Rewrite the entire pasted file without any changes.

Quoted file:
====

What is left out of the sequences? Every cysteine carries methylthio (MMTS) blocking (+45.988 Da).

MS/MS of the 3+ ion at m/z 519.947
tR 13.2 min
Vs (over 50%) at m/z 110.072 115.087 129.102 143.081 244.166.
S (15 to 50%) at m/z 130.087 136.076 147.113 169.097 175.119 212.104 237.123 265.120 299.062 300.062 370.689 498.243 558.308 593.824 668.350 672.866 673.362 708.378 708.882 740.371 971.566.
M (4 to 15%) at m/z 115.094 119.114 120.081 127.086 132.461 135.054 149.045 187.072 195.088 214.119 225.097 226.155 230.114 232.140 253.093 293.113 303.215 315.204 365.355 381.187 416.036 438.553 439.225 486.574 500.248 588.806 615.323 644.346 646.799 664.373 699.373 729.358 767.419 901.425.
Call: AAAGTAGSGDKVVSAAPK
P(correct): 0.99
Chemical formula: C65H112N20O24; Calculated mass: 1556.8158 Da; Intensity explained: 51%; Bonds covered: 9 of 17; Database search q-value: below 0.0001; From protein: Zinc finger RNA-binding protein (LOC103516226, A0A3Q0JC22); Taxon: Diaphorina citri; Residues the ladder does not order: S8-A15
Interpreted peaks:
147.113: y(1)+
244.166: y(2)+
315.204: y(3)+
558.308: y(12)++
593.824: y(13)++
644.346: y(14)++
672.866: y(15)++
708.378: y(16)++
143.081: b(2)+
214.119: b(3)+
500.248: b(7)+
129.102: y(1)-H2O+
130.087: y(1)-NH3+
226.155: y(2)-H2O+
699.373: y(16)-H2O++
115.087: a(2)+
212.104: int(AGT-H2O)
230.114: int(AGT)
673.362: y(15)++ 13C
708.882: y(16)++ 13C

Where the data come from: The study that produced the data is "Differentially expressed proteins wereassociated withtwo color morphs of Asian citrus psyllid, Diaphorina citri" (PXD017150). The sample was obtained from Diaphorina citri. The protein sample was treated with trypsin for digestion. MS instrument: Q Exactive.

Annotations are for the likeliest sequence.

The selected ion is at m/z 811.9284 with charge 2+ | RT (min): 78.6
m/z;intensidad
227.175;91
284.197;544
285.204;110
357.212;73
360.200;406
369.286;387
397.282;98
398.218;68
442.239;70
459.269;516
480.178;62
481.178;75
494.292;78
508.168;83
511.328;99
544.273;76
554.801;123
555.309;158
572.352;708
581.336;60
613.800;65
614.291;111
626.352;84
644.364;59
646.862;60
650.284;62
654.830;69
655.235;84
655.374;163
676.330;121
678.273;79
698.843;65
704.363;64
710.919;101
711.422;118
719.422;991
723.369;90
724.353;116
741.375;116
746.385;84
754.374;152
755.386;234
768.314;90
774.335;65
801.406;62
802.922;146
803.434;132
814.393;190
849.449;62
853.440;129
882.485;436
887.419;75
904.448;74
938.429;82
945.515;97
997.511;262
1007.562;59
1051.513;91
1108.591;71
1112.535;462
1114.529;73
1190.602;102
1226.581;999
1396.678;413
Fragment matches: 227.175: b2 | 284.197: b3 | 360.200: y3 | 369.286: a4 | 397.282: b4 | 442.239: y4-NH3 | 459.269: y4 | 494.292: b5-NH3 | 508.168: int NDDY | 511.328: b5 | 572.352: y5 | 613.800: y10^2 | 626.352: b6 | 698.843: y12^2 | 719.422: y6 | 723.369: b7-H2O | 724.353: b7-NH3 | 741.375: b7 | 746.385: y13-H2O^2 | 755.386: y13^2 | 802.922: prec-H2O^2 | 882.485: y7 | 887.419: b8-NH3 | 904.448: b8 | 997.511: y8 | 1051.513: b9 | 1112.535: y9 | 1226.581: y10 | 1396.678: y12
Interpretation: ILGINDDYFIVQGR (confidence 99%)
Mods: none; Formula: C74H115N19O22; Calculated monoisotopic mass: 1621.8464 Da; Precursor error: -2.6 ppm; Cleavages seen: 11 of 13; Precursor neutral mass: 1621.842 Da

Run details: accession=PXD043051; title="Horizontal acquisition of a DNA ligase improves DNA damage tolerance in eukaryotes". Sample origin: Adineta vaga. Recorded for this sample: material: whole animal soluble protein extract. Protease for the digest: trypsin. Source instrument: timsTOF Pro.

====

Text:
What is left out of the sequences? Every cysteine carries methylthio (MMTS) blocking (+45.988 Da).

MS/MS of the 3+ ion at m/z 519.947
tR 13.2 min
Vs (over 50%) at m/z 110.072 115.087 129.102 143.081 244.166.
S (15 to 50%) at m/z 130.087 136.076 147.113 169.097 175.119 212.104 237.123 265.120 299.062 300.062 370.689 498.243 558.308 593.824 668.350 672.866 673.362 708.378 708.882 740.371 971.566.
M (4 to 15%) at m/z 115.094 119.114 120.081 127.086 132.461 135.054 149.045 187.072 195.088 214.119 225.097 226.155 230.114 232.140 253.093 293.113 303.215 315.204 365.355 381.187 416.036 438.553 439.225 486.574 500.248 588.806 615.323 644.346 646.799 664.373 699.373 729.358 767.419 901.425.
Call: AAAGTAGSGDKVVSAAPK
P(correct): 0.99
Chemical formula: C65H112N20O24; Calculated mass: 1556.8158 Da; Intensity explained: 51%; Bonds covered: 9 of 17; Database search q-value: below 0.0001; From protein: Zinc finger RNA-binding protein (LOC103516226, A0A3Q0JC22); Taxon: Diaphorina citri; Residues the ladder does not order: S8-A15
Interpreted peaks:
147.113: y(1)+
244.166: y(2)+
315.204: y(3)+
558.308: y(12)++
593.824: y(13)++
644.346: y(14)++
672.866: y(15)++
708.378: y(16)++
143.081: b(2)+
214.119: b(3)+
500.248: b(7)+
129.102: y(1)-H2O+
130.087: y(1)-NH3+
226.155: y(2)-H2O+
699.373: y(16)-H2O++
115.087: a(2)+
212.104: int(AGT-H2O)
230.114: int(AGT)
673.362: y(15)++ 13C
708.882: y(16)++ 13C

Where the data come from: The study that produced the data is "Differentially expressed proteins wereassociated withtwo color morphs of Asian citrus psyllid, Diaphorina citri" (PXD017150). The sample was obtained from Diaphorina citri. The protein sample was treated with trypsin for digestion. MS instrument: Q Exactive.

Annotations are for the likeliest sequence.

The selected ion is at m/z 811.9284 with charge 2+ | RT (min): 78.6
m/z;intensidad
227.175;91
284.197;544
285.204;110
357.212;73
360.200;406
369.286;387
397.282;98
398.218;68
442.239;70
459.269;516
480.178;62
481.178;75
494.292;78
508.168;83
511.328;99
544.273;76
554.801;123
555.309;158
572.352;708
581.336;60
613.800;65
614.291;111
626.352;84
644.364;59
646.862;60
650.284;62
654.830;69
655.235;84
655.374;163
676.330;121
678.273;79
698.843;65
704.363;64
710.919;101
711.422;118
719.422;991
723.369;90
724.353;116
741.375;116
746.385;84
754.374;152
755.386;234
768.314;90
774.335;65
801.406;62
802.922;146
803.434;132
814.393;190
849.449;62
853.440;129
882.485;436
887.419;75
904.448;74
938.429;82
945.515;97
997.511;262
1007.562;59
1051.513;91
1108.591;71
1112.535;462
1114.529;73
1190.602;102
1226.581;999
1396.678;413
Fragment matches: 227.175: b2 | 284.197: b3 | 360.200: y3 | 369.286: a4 | 397.282: b4 | 442.239: y4-NH3 | 459.269: y4 | 494.292: b5-NH3 | 508.168: int NDDY | 511.328: b5 | 572.352: y5 | 613.800: y10^2 | 626.352: b6 | 698.843: y12^2 | 719.422: y6 | 723.369: b7-H2O | 724.353: b7-NH3 | 741.375: b7 | 746.385: y13-H2O^2 | 755.386: y13^2 | 802.922: prec-H2O^2 | 882.485: y7 | 887.419: b8-NH3 | 904.448: b8 | 997.511: y8 | 1051.513: b9 | 1112.535: y9 | 1226.581: y10 | 1396.678: y12
Interpretation: ILGINDDYFIVQGR (confidence 99%)
Mods: none; Formula: C74H115N19O22; Calculated monoisotopic mass: 1621.8464 Da; Precursor error: -2.6 ppm; Cleavages seen: 11 of 13; Precursor neutral mass: 1621.842 Da

Run details: accession=PXD043051; title="Horizontal acquisition of a DNA ligase improves DNA damage tolerance in eukaryotes". Sample origin: Adineta vaga. Recorded for this sample: material: whole animal soluble protein extract. Protease for the digest: trypsin. Source instrument: timsTOF Pro.